Brace Yourself For A Kitten Tsunami

By Jason Collins | Published

kitten tsunami

Though it may sound like the cutest natural disaster that might strike, the kitten tsunami is actually a problem for animal shelters and veterinarians and a good indicator of other problems we as a society are currently dealing with. Yet, as per the Humane Society of America’s warning, bracing yourself for a kitten tsunami may be the best policy.

Kitten Season Lasting Longer

For over a decade now, animal shelters across the nation have noted that the so-called “kitten season”—a period between late spring and mid-fall—is starting earlier and lasting longer.

Some experts believe that this is the result of generally warmer weather throughout the year caused by the effects of climate change, with spring starting earlier and winters getting milder.

This prolongs the kitten season and could be the main culprit for the uptick in feline birth rates, which introduce their own set of challenges.

Cats Interacting With Other Cats

Cats are roamers, and domestic cats—provided that they’re let outside—often have ranges that extend ¼ square miles and can be found up to 1,500 feet from where they live.

This means that they often interact with other cats on their daily walk, and we all know how a good portion of those interactions end—a typical teen comedy sums it up really nicely; the boys will exchange a few blows, and one of the girls is coming home pregnant.

However, considering that the kitten season has started earlier than usual in the past couple of years, the cats have been presenting us with more kittens than usual.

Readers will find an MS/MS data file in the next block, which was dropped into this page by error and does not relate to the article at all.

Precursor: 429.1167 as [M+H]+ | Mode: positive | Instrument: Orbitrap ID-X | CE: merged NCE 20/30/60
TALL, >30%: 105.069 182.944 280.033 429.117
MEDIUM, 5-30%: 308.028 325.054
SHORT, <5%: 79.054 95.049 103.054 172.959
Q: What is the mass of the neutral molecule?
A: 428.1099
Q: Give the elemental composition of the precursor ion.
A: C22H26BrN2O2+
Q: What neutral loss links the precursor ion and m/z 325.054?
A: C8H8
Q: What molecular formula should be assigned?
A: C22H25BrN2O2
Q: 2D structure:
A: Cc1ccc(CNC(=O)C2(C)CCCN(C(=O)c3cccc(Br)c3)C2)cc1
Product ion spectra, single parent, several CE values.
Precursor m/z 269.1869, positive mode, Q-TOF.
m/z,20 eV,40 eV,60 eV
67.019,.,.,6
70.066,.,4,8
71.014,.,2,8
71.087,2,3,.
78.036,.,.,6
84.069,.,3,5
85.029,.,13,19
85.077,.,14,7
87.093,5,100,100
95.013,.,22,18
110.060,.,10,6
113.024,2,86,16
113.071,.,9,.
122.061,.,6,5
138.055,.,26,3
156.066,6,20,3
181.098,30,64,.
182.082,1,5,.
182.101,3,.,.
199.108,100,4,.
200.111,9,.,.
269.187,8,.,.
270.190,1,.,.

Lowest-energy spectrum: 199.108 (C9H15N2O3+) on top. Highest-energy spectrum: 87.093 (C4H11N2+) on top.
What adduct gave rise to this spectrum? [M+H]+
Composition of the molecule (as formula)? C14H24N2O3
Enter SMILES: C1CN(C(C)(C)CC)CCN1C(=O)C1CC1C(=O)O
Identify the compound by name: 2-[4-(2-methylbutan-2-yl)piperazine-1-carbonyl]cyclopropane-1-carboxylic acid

Owners Not Spaying Or Neutering

kitten tsunami

This poses a problem for everyone: most owners typically don’t spay or neuter their outdoor cat, which results in the influx of kittens in animal shelters, and with the kitten season coming earlier and lasting longer, the number of newcomers is getting higher each year.

This is financially draining for the animal shelter, many of which actually accept donations, and emotionally draining for people working there—because how can anyone not get attached to all those cute kittens?

Shelters And Volunteers

kitten tsunami

Many shelters actually work with volunteering families that take kittens in as foster parents until they’re ready to go out to their adoptive parents. It’s really not uncommon for foster parents to get involved further and help find adoptive parents over social media or through other channels. Kittens often get adopted, but those who don’t are usually returned to the humane society once they reach a certain weight.

Owners Must Take Responsibility

kitten tsunami

When that happens, the kittens are usually sprayed/neutered, vaccinated, and microchipped. After recovery, they’re usually returned to the adoption floor and are waiting to be adopted.

This warning about the kitten tsunami also underscores the importance of people taking responsibility for their surroundings, including their pets, who might come back with a whole litter of kittens.

Most people can’t take care of that many pets, so the kittens usually end up in humane societies and foster families waiting to be adopted.

Some Never Adopted

kitten tsunami

If you think that there’s no harm done in taking a litter to a shelter each year, please keep in mind that some kittens never get adopted.

If they’re in no-kill shelters, they simply live the rest of their lives there. But if they’re in a different type of shelter, the older they get, the chances of adoption get lower, while the chances of euthanasia get higher. At the risk of sounding patronizing, they’re our responsibility.  

Source: Wired